blue line through brewers baseball.JPGThen the kid went into the dugout.  Hanel finished what he was doing a moment later… and I had moved a bit to my left.  Then he spotted me and tossed me Ball #4 on the day!  He must not have known tif the kid had actually thrown me the ball–but he’d pulled one out of the bucket that had a practice logo–not just a stamp on the sweet spot.  I’d seen one of these before:
practice logo brewers baseball.JPGSo, I ended BP with four baseballs.  Dennis had one and Chris hadn’t gotten one.  When the Strike Force came by shooting T-shirts and Nerf baseballs I snagged a little Nerf ball and handed that one to Chris.  I figured he could at least have a souvenir of his first trip to the stadium that way.

We walked around the concourse and eventually ended up in some seats on the Terrace Level just past third base.  I saw some Angels warming up and tried to get a ball from them.
6.16 angels warming up.JPGNo luck there.  I sat behind the Angels dugout until the middle of the first, hoping for a toss up.
6.16. 1st inning 2.JPG6.16 first inning 3.JPGNo luck there either.  So, I went back and found Dennis and Chris.  We all decided to grab seats behind the Brewers dugout.  At day games in Anaheim the visiting team’s dugout is on the sunny side of the stadium and fans all sit in shady seats when possible–we were able to find warm, sunny seats (plenty of them) right near the dugout.  I didn’t take any pictures there… but take my word.  They were good seats.

Jim Edmonds was playing first base for the Brewers, as Fielder was their DH on the day.  Each inning I tried for a third out toss but Edmonds either threw the ball a section over from us or the inning ended in a strikeout…

Until the bottom of the fourth.  Brandon Wood popped out to Edmonds to end the frame.  There weren’t a bunch of little kids rushing down to the dugout for some reason… usually by the fourth inning of a game a dozen little kids have caught on to the pattern of rushing down there to get a ball.  Anyway, I was pretty much the only person at the bottom of the steps as the Brewers came off the field and I called out for the ball: “Jim!  Right here, please!  Hey, Jim!”

Edmonds flipped the ball right to me–a gamer–rubbed up from a great player and a former Angel.  I was thrilled!
edmonds baseball 209.JPGSo pretty.

I went back to the seats and showed the ball to my friends.  Then I explained to Chris the strategy behind third out tosses.  We agreed that he would try the next one–but the fifth inning ended in a strikeout and then we got booted from those seats when the actual seatholders arrived… in the fifth inning.  The end of the fifth inning!  Whatever.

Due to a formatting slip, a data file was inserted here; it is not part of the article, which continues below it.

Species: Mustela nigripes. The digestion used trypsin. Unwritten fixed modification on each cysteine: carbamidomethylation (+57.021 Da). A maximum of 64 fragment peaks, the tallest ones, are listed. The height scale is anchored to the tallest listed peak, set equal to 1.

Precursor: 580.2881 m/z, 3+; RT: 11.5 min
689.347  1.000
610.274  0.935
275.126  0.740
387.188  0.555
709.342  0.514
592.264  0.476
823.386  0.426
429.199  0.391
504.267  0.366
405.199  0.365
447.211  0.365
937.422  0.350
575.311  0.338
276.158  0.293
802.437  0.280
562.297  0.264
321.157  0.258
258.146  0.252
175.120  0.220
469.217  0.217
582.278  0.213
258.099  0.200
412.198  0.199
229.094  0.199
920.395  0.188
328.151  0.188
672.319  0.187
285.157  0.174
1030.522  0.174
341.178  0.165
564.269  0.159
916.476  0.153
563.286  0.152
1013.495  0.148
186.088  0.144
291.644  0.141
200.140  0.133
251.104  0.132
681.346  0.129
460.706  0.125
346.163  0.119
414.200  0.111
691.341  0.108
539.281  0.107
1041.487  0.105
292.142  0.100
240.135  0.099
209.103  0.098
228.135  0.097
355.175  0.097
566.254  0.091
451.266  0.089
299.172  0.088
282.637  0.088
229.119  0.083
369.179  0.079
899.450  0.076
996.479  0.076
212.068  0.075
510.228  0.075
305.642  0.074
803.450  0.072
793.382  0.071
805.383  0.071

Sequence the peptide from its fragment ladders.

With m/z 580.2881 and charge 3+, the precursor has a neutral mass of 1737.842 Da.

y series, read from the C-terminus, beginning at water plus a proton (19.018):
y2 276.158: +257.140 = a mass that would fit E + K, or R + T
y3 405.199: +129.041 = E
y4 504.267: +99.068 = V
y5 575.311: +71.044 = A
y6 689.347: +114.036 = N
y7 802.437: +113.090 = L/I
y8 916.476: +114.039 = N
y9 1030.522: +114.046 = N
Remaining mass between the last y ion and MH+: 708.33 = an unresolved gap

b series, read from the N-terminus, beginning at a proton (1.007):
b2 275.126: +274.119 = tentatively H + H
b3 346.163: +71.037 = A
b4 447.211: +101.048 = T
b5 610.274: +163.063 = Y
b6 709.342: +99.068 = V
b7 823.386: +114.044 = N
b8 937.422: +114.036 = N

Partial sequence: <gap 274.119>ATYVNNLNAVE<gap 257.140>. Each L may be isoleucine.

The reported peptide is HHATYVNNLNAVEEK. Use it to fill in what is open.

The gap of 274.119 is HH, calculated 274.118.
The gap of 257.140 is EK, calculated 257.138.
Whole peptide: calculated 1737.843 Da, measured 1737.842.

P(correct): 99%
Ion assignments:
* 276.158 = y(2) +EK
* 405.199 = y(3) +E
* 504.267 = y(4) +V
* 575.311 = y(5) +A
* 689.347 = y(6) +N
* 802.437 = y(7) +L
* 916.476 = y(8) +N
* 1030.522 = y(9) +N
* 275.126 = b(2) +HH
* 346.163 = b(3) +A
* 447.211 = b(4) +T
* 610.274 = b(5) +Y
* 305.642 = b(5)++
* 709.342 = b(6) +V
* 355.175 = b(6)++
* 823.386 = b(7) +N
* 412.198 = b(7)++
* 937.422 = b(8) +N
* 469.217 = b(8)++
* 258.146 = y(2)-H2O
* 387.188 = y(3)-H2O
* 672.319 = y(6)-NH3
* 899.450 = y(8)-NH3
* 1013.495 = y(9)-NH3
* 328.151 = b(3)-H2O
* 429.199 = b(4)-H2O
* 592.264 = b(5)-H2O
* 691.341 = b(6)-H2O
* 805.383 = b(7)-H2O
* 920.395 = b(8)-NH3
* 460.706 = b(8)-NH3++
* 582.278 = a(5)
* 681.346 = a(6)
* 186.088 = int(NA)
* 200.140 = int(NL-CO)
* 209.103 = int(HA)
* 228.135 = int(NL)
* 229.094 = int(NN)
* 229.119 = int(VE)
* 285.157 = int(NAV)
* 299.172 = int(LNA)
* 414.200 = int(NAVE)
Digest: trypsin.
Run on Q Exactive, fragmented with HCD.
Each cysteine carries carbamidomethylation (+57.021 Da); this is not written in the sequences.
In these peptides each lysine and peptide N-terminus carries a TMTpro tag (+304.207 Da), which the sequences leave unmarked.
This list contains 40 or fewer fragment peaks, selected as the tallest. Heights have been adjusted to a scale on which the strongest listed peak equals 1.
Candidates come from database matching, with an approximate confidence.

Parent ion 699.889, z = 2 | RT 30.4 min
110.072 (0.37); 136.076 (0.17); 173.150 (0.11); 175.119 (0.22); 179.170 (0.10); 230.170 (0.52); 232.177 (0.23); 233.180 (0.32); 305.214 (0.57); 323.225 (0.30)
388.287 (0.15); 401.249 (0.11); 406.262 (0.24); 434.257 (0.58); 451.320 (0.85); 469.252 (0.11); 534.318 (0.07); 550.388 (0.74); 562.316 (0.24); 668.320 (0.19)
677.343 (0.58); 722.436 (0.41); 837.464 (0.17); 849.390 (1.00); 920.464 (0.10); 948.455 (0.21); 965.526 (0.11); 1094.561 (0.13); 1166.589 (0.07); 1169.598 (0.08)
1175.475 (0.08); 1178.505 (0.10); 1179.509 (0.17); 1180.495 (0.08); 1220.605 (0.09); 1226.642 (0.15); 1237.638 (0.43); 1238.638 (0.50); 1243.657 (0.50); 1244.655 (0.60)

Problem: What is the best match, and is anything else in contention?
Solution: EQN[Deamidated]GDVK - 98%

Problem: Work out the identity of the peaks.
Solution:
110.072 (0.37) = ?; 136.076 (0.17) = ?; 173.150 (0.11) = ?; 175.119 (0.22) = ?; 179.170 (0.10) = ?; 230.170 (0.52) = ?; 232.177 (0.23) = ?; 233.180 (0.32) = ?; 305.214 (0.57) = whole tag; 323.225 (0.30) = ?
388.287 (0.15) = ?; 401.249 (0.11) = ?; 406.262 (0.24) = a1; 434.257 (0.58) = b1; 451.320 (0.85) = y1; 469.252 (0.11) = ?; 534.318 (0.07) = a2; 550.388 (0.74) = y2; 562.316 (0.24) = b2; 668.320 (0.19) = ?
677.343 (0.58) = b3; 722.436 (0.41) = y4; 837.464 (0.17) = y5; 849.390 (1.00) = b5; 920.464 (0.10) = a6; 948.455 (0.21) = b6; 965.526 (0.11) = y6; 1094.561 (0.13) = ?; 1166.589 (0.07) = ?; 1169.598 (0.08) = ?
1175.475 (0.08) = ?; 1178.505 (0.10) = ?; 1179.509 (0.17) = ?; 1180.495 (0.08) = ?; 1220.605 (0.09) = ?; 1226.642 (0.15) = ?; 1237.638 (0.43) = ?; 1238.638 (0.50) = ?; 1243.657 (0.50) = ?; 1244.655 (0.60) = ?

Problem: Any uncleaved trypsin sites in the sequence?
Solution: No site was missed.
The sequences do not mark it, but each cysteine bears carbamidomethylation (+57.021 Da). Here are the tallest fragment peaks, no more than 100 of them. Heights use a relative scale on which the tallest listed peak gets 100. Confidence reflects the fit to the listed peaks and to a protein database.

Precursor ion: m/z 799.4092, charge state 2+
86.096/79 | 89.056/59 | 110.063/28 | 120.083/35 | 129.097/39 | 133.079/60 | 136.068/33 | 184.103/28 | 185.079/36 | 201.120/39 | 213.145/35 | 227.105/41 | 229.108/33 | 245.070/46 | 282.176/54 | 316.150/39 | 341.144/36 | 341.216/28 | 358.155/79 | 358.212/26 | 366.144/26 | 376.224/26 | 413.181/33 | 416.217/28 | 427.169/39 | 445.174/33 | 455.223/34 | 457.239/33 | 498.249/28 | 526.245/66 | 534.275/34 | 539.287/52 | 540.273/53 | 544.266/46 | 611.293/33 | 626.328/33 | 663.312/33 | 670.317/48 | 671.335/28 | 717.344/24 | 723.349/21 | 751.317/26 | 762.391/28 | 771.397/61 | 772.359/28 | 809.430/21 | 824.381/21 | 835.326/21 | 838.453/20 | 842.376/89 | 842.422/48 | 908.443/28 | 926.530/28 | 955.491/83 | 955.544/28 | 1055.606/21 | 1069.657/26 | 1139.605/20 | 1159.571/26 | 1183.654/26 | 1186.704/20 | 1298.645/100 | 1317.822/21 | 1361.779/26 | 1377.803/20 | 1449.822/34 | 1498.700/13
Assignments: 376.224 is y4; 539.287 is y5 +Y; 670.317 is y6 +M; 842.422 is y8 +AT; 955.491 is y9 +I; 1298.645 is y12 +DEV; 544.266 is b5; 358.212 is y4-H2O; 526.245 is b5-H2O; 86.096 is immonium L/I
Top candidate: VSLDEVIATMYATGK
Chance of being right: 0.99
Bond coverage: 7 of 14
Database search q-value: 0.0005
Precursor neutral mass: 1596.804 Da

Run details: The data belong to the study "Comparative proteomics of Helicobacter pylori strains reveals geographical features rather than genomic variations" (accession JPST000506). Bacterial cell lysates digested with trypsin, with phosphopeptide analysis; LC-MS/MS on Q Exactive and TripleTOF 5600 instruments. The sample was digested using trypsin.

We headed up to the top levels of the stadium and walked around a bit.  We ended up finding seats with this view:
6.16. upper deck seats b.jpgAnd we stayed there until almost the end of the game.  As the top of the ninth ended and the Angels were up 5-1, I went to the Angels dugout as Fielder batted.
fielder bats in 9th.JPGAnd I got shut out there.  Oh, well.
6.16 five baseballs.JPGFive on the day and an Angels win on an awesome summer afternoon makes for a pretty darn good baseball experience.

I decided to get super-closeups of the gamer from Edmonds.  Here’s what a baseball looks like from an inch away:
closeup 209.JPGcloseup 209b.JPGMy next game would be at PETCO down in San Diego.
Advertisements

2 comments

  1. dnrdavies@aol.com

    Matt,
    Was wondering if they allow the Hample glove trick in Angel Stadium. I will be there on 8/13 and would like to get a ball.
    Thanks Dan

  2. bloggingboutbaseball

    DAN – I won’t say that it isn’t allowed but there is little to no opportunity to use it. The only areas where it is possible are the LF and RF corners… but there are usually security guards right nearby on the field who likely will stop you. One other option, as Kevin mentioned on his blog, is dropping your glove down from the right field pavilion seats, closer to the center field area… FYI, the wall is 18 ft. high… bring a lot of string if you want to try it. Let me know how it goes!

Leave a Reply

Fill in your details below or click an icon to log in:

WordPress.com Logo

You are commenting using your WordPress.com account. Log Out / Change )

Twitter picture

You are commenting using your Twitter account. Log Out / Change )

Facebook photo

You are commenting using your Facebook account. Log Out / Change )

Google+ photo

You are commenting using your Google+ account. Log Out / Change )

Connecting to %s